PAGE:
Key management, integration solutions, access control software
Round table contributions
How do you stand out in a world of commoditisation? We live in a world of commoditised consumer goods. You probably own at least one item which would be considered "commoditised" by the majority of the population today, but you can probably also remember the days when it would have been described as "new" and "unique". Think about smart phones: most people you know are likely to own a smart phone. But remember when not everyone had a regular mobile phone? Now they're not only virtually ubiquitous but most mobile phones owned by people are smart phones. Commoditisation is so prevalent in our everyday lives that consumers become inundated with options and manufacturers continuously endeavour to innovate and distinguish themselves from their competitors. We asked our panellists to give us their thoughts on what impact commoditisation has on the security market and how people can differentiate themselves in a commoditised market.
Just like many things, security systems have their own life cycles. Most end users would say that a "good" system should last a certain amount of time. Each system or device has a generally established and expected life span, and anything that falls short of its life expectancy is generally deemed as "poor quality." We asked some of our panellists to reflect on the life cycles of security systems. We wanted to get their insights on trends they have observed in the frequency of system replacements as well as what variables impact the life cycle of physical security systems.
The general public often has misconceptions about security systems. How should security industry experts educate the general public to better understand security systems and their capabilities? As security industry professionals, our panellists are more than used to explaining security systems to customers and other members of the general public. As experts in the field, it is their prerogative to help set the records straight when it comes to what people understand about security systems. Sometimes people expect security systems to be able to do more than they actually can, or think that they infringe on our privacy when they don't in reality. Having a better and clearer understanding of security systems is important not only on an organisational level from an end-user's perspective, but also for the general public - everyone has the right to know what measures are in place to ensure their safety and that these particular measures are not infringing on their privacy. We asked our panellists how security systems are misunderstood by the public in their experience, what unrealistic expectations they find that people have, and what they think security industry professionals can do to educate the public.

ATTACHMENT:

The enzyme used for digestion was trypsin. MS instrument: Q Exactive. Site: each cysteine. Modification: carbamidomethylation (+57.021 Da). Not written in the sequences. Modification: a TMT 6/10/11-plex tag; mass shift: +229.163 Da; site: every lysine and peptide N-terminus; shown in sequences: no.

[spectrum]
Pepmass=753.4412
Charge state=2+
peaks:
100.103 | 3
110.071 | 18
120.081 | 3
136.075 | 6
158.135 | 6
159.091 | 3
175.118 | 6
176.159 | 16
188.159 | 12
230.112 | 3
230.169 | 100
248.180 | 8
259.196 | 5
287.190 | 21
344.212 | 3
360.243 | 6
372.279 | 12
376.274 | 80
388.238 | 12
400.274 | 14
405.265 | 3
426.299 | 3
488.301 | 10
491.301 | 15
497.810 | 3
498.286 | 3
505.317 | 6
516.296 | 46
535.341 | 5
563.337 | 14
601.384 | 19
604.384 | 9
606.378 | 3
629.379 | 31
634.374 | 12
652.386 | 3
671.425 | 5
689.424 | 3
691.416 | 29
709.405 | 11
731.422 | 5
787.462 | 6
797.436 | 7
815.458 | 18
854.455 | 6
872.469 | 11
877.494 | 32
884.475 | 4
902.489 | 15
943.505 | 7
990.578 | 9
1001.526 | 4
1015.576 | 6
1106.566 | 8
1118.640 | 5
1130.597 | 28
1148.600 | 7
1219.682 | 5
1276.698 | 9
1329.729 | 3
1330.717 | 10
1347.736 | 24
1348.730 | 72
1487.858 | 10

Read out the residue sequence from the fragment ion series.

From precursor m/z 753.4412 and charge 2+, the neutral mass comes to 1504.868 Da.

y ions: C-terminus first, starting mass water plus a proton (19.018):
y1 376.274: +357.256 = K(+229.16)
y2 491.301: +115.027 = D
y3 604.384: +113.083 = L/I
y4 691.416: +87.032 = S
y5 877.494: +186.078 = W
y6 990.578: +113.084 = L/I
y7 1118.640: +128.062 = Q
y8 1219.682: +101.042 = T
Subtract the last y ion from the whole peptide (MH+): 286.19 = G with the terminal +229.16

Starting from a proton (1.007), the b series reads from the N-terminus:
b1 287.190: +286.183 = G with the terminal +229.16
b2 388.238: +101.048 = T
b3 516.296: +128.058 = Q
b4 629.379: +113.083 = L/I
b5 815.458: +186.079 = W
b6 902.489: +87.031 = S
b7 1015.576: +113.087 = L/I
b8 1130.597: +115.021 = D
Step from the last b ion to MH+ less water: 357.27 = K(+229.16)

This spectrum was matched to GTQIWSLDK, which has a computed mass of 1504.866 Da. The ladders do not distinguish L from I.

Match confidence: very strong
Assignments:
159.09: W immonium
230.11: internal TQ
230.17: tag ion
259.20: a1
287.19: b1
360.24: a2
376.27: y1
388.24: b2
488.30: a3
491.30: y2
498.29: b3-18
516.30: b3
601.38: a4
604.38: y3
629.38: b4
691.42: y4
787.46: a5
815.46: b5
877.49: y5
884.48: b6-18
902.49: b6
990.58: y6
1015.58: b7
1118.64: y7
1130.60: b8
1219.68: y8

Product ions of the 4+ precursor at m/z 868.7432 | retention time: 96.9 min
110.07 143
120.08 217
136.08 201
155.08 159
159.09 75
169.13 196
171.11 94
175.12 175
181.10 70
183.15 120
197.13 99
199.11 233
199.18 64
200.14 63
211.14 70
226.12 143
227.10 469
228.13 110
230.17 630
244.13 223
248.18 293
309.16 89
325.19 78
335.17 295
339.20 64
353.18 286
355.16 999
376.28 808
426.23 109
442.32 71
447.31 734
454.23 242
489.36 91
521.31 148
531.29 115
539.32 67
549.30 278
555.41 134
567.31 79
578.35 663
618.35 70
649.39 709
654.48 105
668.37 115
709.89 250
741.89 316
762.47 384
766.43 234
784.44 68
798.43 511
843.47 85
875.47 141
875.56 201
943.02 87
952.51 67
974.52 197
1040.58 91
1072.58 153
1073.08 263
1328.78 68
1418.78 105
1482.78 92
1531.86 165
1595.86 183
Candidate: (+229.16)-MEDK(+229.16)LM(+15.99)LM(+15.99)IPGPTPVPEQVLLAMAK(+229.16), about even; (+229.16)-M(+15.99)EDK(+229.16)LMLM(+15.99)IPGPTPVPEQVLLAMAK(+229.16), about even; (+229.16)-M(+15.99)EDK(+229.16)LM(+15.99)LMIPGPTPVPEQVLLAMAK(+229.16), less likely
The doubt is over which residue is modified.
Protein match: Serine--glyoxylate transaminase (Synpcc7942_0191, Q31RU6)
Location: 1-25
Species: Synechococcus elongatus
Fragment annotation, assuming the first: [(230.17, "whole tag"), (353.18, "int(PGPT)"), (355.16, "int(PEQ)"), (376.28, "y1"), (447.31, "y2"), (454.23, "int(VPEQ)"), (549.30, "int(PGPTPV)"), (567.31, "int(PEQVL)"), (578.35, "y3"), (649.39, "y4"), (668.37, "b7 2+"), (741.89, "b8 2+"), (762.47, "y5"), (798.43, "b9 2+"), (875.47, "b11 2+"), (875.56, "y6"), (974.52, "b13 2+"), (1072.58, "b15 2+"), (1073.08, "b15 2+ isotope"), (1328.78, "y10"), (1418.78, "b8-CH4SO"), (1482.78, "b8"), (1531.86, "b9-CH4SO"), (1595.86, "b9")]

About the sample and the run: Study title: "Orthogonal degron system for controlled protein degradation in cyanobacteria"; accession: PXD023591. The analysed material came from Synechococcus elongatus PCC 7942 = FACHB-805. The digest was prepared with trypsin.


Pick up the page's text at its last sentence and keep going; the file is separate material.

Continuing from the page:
Information overload. That's how tradeshows can seem. You're being fed lots of information by several different people in a short amount of time. It can all be very overwhelming. So what do you do? It's relatively easy to create a plan for smaller shows. But with larger events such as Security Essen, IFSEC and ASIS, it's far easier to become overwhelmed by the amount of choices and options. With Essen and ASIS just behind us, we asked some of our panellists to reflect on these and previous tradeshows and share their tips and advice on how to get the most out of such large-scale events.
You can expect to pass through tight security checks in environments, such as airports and government buildings, which are greater targets for terrorist attacks or other forms of violence. You don't expect to pass through the same level of security checks in neighbourhood shops and schools. It's a simple rule that there will be more security systems in places where there's a greater need for them. Generally speaking, there isn't such a high need for very high end security systems in schools...or so most people seem to think. However, when you consider all the recent school-related crimes around the world, you're almost forced to think: has the need for better security systems in educational institutions been underestimated? We've asked some of our panellists to comment on how technology could have made a difference in some of the recent school crimes.